The message has finally gotten through: global warming represents a serious threat to our planet. At the recent World Economic Forum in Davos, world leaders saw climate change, for the first time, topping the list of global concerns.
Europe and Japan have shown their commitment to reduce global warming by imposing costs on themselves and their producers, even if it places them at a competitive disadvantage. The biggest obstacle until now has been the US. The Clinton administration had called for bold action as far back as 1993, proposing what was in effect a tax on carbon emissions; but an alliance of polluters, led by the coal, oil and auto industries beat back this initiative.
To the scientific community, the evidence on climate change has, of course, been overwhelming for more than a decade and a half. I participated in the second assessment of the scientific evidence conducted by the Intergovernmental Panel on Climate Change, which perhaps made one critical mistake: it underestimated the pace at which global warming was occurring. The Fourth Assessment, which was just issued, confirms the mounting evidence and the increasing conviction that global warming is the result of the increase in greenhouse gases in the atmosphere.
The increased pace of warming reflects the impact of complex non-linear factors and a variety of "tipping points" that can result in acceleration of the process. For instance, as the Arctic ice cap melts, less sunlight is reflected. Seemingly dramatic changes in weather patterns -- including the melting of glaciers in Greenland and the thawing of the Siberian permafrost -- have at last convinced most business leaders that the time for action is now.
Recently, even US President George W. Bush seems to have woken up. But a closer look at what he is doing, and not doing, shows clearly that he has mostly heard the call of his campaign contributors from the oil and coal industries, and that he has once again put their interests over the global interest in reducing emissions. If he were truly concerned about global warming, how could he have endorsed the construction of coal-fired electricity plants, even if those plants use more efficient technologies than have been employed in the past?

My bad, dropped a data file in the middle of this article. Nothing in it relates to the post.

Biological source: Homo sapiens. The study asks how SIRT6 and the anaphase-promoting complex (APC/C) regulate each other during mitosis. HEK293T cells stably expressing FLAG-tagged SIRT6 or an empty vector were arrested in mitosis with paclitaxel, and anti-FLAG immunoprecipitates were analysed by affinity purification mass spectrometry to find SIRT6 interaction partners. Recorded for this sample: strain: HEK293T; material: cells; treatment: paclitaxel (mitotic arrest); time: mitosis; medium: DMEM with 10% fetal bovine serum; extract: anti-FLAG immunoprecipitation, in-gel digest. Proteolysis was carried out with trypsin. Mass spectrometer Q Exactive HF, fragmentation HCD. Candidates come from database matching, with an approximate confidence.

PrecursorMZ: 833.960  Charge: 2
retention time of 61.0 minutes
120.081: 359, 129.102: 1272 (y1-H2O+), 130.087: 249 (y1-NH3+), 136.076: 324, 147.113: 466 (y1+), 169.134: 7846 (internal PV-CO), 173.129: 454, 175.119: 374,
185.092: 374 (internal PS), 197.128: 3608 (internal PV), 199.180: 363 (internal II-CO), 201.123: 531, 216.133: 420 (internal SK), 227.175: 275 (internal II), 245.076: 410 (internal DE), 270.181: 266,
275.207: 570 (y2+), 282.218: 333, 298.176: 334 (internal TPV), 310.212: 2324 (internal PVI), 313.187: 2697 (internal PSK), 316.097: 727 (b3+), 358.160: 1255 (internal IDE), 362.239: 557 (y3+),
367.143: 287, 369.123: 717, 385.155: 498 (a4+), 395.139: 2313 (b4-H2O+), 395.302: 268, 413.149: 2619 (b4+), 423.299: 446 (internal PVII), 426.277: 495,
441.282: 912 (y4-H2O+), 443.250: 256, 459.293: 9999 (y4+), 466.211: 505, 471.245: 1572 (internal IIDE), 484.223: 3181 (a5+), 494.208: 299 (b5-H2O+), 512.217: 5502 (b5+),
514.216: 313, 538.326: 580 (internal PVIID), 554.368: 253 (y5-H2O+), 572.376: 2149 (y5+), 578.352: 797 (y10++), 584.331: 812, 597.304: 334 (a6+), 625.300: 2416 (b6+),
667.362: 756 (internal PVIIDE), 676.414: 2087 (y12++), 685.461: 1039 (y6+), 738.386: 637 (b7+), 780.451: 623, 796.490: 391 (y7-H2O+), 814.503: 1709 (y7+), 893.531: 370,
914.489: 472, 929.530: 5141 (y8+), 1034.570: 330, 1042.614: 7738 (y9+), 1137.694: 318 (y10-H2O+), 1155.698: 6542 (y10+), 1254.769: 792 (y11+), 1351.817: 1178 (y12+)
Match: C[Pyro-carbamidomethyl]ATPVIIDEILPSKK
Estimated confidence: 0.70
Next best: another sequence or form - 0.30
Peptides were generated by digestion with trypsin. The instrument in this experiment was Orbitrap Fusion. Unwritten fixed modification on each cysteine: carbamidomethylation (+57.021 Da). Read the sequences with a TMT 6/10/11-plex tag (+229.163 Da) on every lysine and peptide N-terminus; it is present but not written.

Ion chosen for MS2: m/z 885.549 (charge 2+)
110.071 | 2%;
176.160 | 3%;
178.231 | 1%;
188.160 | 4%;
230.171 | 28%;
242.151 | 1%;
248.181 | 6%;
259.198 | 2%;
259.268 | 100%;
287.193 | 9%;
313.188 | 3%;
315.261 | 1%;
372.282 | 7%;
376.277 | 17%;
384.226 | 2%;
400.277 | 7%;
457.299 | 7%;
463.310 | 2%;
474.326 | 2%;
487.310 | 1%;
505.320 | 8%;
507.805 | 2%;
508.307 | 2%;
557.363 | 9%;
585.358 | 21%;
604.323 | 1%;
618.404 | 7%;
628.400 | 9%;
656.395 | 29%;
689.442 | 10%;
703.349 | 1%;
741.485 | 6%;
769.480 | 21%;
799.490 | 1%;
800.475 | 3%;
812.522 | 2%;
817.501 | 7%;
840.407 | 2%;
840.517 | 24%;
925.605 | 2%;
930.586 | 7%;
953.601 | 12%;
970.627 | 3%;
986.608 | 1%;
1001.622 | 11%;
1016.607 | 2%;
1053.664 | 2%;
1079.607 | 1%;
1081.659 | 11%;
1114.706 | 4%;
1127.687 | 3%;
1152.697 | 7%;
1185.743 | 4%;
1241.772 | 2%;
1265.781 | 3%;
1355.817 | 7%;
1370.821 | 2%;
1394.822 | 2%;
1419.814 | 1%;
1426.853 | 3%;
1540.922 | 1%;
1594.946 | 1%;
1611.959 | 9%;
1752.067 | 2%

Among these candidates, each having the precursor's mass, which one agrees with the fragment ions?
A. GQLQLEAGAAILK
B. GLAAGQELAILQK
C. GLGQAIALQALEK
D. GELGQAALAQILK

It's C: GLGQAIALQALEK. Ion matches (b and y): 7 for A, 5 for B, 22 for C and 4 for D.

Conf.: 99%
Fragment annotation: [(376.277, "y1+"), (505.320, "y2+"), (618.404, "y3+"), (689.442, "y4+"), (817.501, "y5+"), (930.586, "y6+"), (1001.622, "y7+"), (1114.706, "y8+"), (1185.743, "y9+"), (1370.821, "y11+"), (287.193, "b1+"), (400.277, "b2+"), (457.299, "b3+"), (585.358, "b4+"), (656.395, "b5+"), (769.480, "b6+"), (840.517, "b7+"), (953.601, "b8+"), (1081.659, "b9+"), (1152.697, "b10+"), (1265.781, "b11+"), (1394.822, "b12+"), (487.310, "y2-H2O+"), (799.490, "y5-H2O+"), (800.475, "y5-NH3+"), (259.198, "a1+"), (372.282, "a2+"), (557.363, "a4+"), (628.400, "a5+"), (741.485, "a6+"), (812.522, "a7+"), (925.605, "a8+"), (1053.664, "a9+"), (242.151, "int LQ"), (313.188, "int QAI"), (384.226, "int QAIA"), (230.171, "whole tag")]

What is required, first and foremost, are market-based incentives to induce Americans to use less energy and to produce more energy in ways that emit less carbon. But Bush has neither eliminated massive subsidies to the oil industry (though, fortunately, the Democratic Congress may take action) nor provided adequate incentives for conservation. Even his call for energy independence should be seen for what it is -- a new rationale for old corporate subsidies.
A policy that entails draining America's limited oil supplies will leave the US even more dependent on foreign oil. The US imposes a tariff of more than US$0.15 per liter on sugar-based ethanol from Brazil, but subsidizes inefficient corn-based US ethanol heavily -- indeed, it requires more than 3.8 liters of gasoline to fertilize, harvest, transport, process and distill corn to yield 3.8 liters of ethanol.
As the world's largest polluter, accounting for roughly a quarter of global carbon emissions, the US' reluctance to do more is perhaps understandable, if not forgivable. But claims by Bush that the US cannot afford to do anything about global warming ring hollow: other advanced industrial countries with comparable standards of living emit only a fraction of what the US emits per dollar of GDP.
As a result, US firms with access to cheap energy are given a big competitive advantage over firms in Europe and elsewhere. Some in Europe worry that stringent action on global warming may be counterproductive: energy-intensive industries may simply move to the US or other countries that pay little attention to emissions. And there is more than a grain of truth to these concerns.
The Kyoto Protocol represented the international community's attempt to begin to deal with global warming in a fair and efficient way. But it left out a majority of the sources of emissions, and unless something is done to include the US and the developing countries in a meaningful way, it will be little more than a symbolic gesture. There needs to be a new "coalition of the willing," this time directed at a real danger.
This "coalition of the willing" could agree to certain basic standards: to forego building coal-fired plants, increase automobiles' fuel efficiency, and provide targeted assistance to developing countries to enhance their energy efficiency and reduce emissions. Coalition members could also agree to provide stronger incentives to their own producers, through either more stringent caps on emissions or higher taxes on pollution. What is at stake is not protecting domestic producers, but protecting our planet.
The changing climate on climate change provides political leaders in Europe and other potential members of this "coalition of the willing" an opportunity to move beyond mere rhetoric. The time to act is now.
Joseph Stiglitz is a Nobel laureate in economics.
Copyright: Project Syndicate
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